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STONEHAVEN

STONEHAVEN

1.0 What are the daily capacities and Manufacturing


Lead Time of Cutting,
Cutting Stitching and Lasting
Department considering a
100 pair
i batch
b t h
10 pair batch?
CUTTING DEPARTMENT

100 pair batch


Capacity, CT and MLT
CUTTING DEPARTMENT

100 pair batch Cutting Shoe leather


4* (5.25
4 (5 25 + 100
100*0
0.05)
05) = 41
minutes

Leathe Cut Linings


rSheets
4* (5.00 + 100*0.05) = 40
minutes

Cut insole
4* (4
(4.00
00 + 100*0.04)
100*0 04) = 32
minutes

There are three parallel operations,


operations each of which cuts 100 of four different Shoe
components (creating 1200 pieces in 100 pair batch), each of which requires
Four die changes
CUTTING DEPARTMENT

100 pair batch Cutting Shoe leather


4* (5.25
4 (5 25 + 100
100*0
0.05)
05) = 41
minutes

Leathe Cut Linings


rSheets
4* (5.00 + 100*0.05) = 40
minutes

Cut insole
4* (4
(4.00
00 + 100*0.04)
100*0 04) = 32
minutes

Capacity = 480/41 = 11.7


11 7 batches = 1170 pairs of shoe per shift
MLT = 41 minutes. Cycle time = 41 minutes
CUTTING DEPARTMENT

10 pair batch
Capacity, CT and MLT
CUTTING DEPARTMENT

10 pair batch Cutting Shoe leather


4* (5.25
4 (5 25 + 10 * 0.05)
0 05) =
23 minutes

Leathe Cut Linings


rSheets
4* (5.00 + 10 * 0.05) = 22
minutes

Cut insole
4* (4
(4.00
00 + 10 * 0.04)
0 04) =
17.6 minutes

Capacity = 480/23 = 20.9


20 9 batches = 209 pairs of shoe per shift
MLT = 23 minutes. Cycle Time = 23 minutes
CUTTING DEPARTMENT

While changing from a 100 pair batch to a 10 pair


batch the MLT declines 44 %,
batch, % but the capacity
declines a whooping 82 % - function of the setups,
y long
which are relatively g compared
p to the run times?
STITCHING DEPARTMENT
STITCHING DEPARTMENT

Despite the strange back and forth flow of baskets to


and from workers and supervisors in stitching,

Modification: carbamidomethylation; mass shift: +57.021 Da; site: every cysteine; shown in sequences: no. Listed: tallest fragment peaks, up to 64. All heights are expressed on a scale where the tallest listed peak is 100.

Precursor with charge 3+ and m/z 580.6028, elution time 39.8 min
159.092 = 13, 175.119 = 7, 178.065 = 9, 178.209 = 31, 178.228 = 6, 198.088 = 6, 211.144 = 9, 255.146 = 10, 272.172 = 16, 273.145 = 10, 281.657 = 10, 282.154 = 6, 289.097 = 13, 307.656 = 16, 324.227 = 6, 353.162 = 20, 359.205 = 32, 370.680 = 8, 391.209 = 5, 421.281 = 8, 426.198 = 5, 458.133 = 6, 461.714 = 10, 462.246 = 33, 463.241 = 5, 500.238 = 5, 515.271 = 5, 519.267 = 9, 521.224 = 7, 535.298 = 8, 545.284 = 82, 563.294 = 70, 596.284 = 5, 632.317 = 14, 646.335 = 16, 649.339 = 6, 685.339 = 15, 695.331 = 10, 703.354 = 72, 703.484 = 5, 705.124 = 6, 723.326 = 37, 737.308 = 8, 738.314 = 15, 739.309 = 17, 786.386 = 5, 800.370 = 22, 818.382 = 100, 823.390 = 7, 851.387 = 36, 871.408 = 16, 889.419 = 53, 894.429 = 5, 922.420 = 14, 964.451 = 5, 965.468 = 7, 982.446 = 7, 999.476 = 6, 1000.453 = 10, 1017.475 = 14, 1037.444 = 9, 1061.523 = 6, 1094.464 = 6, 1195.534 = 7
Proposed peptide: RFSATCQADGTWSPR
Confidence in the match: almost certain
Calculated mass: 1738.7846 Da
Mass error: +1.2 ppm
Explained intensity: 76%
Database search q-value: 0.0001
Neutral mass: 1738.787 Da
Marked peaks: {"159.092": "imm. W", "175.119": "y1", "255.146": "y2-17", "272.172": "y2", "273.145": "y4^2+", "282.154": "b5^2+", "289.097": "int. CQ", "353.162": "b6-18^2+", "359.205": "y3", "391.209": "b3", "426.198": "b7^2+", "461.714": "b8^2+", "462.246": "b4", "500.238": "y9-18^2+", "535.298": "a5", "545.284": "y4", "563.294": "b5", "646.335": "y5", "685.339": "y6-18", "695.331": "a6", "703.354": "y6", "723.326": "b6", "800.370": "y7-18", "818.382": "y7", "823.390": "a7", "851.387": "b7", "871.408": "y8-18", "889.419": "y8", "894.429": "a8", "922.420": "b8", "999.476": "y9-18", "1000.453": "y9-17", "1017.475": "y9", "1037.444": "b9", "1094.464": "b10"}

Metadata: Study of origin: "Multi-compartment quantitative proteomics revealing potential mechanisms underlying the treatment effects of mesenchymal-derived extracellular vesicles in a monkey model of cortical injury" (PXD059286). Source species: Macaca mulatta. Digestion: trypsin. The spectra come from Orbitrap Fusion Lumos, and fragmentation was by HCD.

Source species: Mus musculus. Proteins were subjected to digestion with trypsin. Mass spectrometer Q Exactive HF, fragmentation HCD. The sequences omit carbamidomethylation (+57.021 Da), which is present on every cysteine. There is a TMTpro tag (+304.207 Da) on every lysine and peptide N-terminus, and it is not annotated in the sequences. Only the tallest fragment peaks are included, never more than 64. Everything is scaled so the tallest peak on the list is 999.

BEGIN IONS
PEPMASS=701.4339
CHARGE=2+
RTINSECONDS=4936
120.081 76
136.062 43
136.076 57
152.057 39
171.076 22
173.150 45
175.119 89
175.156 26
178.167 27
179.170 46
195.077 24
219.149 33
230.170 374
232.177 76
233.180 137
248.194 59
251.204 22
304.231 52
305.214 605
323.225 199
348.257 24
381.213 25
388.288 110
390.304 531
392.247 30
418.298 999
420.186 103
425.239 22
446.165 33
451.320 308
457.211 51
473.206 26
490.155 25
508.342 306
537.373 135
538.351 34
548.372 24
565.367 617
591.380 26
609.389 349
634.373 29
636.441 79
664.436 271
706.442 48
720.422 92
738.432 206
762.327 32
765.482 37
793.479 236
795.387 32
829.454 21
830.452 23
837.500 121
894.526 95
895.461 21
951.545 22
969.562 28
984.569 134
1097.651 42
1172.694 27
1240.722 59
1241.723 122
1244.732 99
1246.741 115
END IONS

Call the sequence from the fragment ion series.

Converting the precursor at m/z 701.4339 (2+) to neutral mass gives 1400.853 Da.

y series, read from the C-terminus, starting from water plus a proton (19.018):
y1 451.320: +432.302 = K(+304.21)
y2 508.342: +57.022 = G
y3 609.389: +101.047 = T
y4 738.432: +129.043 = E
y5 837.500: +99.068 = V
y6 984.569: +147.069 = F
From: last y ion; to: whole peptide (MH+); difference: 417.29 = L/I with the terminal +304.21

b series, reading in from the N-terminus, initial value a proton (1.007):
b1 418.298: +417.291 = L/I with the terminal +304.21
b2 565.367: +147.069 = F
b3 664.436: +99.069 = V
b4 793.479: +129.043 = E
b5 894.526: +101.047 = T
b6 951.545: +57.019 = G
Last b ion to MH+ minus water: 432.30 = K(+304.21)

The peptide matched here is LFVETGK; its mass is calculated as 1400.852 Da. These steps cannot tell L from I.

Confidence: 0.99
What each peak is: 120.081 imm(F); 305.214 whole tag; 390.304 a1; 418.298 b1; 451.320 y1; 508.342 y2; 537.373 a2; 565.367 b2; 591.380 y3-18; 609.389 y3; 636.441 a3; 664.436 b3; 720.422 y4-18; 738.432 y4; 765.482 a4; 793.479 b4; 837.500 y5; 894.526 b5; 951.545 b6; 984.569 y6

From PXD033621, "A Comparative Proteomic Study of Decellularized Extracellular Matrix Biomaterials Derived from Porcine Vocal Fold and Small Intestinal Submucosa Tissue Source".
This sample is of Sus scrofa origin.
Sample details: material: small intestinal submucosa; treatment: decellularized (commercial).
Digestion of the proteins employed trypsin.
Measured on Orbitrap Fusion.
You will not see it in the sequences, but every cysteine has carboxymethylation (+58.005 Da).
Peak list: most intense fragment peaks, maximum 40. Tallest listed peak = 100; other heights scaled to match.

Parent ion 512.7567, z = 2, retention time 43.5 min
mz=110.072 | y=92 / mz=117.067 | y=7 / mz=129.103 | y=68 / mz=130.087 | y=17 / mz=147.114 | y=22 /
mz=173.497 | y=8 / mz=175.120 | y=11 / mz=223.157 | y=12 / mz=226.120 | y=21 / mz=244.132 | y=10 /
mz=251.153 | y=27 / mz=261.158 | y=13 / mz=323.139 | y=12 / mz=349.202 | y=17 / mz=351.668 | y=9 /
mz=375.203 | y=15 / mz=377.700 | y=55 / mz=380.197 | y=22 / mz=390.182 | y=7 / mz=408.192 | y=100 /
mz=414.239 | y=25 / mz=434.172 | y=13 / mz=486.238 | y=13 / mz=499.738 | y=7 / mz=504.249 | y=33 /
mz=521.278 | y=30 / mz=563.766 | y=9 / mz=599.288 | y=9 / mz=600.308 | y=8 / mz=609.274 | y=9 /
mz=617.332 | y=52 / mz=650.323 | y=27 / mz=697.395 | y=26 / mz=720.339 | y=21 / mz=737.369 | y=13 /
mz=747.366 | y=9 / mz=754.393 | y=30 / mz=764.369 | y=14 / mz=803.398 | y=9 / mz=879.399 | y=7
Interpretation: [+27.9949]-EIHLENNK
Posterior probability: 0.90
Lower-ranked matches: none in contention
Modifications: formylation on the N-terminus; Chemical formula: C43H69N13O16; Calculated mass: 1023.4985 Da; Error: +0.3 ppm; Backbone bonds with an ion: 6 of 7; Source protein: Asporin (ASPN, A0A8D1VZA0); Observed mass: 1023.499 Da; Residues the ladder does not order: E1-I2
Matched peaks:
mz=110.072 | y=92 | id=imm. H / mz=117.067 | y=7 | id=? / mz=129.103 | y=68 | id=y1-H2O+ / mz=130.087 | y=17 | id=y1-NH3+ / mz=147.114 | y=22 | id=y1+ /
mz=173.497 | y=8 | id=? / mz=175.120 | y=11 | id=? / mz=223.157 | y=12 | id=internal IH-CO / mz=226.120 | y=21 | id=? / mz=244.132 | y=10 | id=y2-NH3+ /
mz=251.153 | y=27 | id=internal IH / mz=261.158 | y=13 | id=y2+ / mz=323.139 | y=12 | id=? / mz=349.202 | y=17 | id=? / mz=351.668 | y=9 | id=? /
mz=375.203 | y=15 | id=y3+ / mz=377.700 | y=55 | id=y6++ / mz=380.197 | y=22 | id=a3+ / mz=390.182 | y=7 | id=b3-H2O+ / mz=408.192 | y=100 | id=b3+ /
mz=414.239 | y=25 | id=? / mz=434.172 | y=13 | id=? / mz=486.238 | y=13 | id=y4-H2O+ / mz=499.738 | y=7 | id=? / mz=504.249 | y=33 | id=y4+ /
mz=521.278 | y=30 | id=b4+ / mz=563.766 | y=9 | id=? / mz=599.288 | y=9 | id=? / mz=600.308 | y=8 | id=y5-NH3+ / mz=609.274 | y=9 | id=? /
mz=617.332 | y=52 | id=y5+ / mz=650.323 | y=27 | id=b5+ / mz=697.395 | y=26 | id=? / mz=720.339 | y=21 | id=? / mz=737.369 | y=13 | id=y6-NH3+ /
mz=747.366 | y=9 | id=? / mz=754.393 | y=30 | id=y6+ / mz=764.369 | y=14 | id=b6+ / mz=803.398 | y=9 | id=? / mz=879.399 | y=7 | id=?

stitching this is
a classic worker-paced line, with operations in
q
sequence.
STITCHING DEPARTMENT

100 pair batch


Capacity, CT and MLT
STITCHING DEPARTMENT

100 pair batch

Prefit Joining Ornament


4 workers
k 3 workers
k 2 workers
k

Time/pair 5 min 3 min 2.5 min

Task Time 500 mins 300 mins 250 mins

Operation 500/4= 300/3= 250/2=


Cycle Time 125 mins 100 mins 125 mins
STITCHING DEPARTMENT

100 pair batch

Prefit Joining Ornament


4 workers 3 workers 2 workers

Task Time 500 mins 300 mins 250 mins

Operation 500/4 300/3 250/2


Cycle Time 125 mins 100 mins 125 mins

Cycle Time for the department is 125 minutes


p y is 480 / 125 = 3.84 batches = 384 shoes pper shift
The Capacity
STITCHING DEPARTMENT

100 pair batch

What is the Manufacturing Lead Time?


STITCHING DEPARTMENT

100 pair batch

What is the Manufacturing Lead Time?

Use Little’s Law

Little’s Law
Manufacturing Lead Time = Work in Process * Cycle Time
STITCHING DEPARTMENT

100 pair batch

Prefit Joining Ornament


4 workers 3 workers 2 workers

Task Time 500 mins 300 mins 250 mins

Operation 500/4 300/3 250/2


Cycle Time 125 mins 100 mins 125 mins

Manufacturing Lead Time: Easy way is to use Little’s Law


WIP = 9 workers each with 2 batches ((one in pprocess and one as buffer)) = 18 batches

MLT = 18 batches * 125 mins = 2250 minutes


STITCHING DEPARTMENT

10 pair batch

10 pair batch
Capacity, CT and MLT
STITCHING DEPARTMENT

10 pair batch

Prefit Joining Ornament


4 workers 3 workers 2 workers

Task Time 50 mins 30 mins 25 mins

Operation 50/4 30/3 25/2


Cycle Time 12.5 mins 10 mins 12.5 mins

Cycle Time for the department is 12.5 minutes


p y is 480 / 12.5 = 38.4 batches = 384 shoes pper shift
The Capacity
STITCHING DEPARTMENT

10 pair batch

Prefit Joining Ornament


4 workers 3 workers 2 workers

Task Time 50 mins 30 mins 25 mins

Operation 50/4 30/3 25/2


Cycle Time 12.5 mins 10 mins 12.5 mins

Manufacturing Lead Time: Easy way is to use Little’s Law


WIP = 9 workers with 2 batches ((one being
g worked on and one as buffer)) = 18 batches

MLT = 18 batches * 12.5 mins = 225 minutes


STITCHING DEPARTMENT

With batches of ten pairs, cycle time drops to 12.5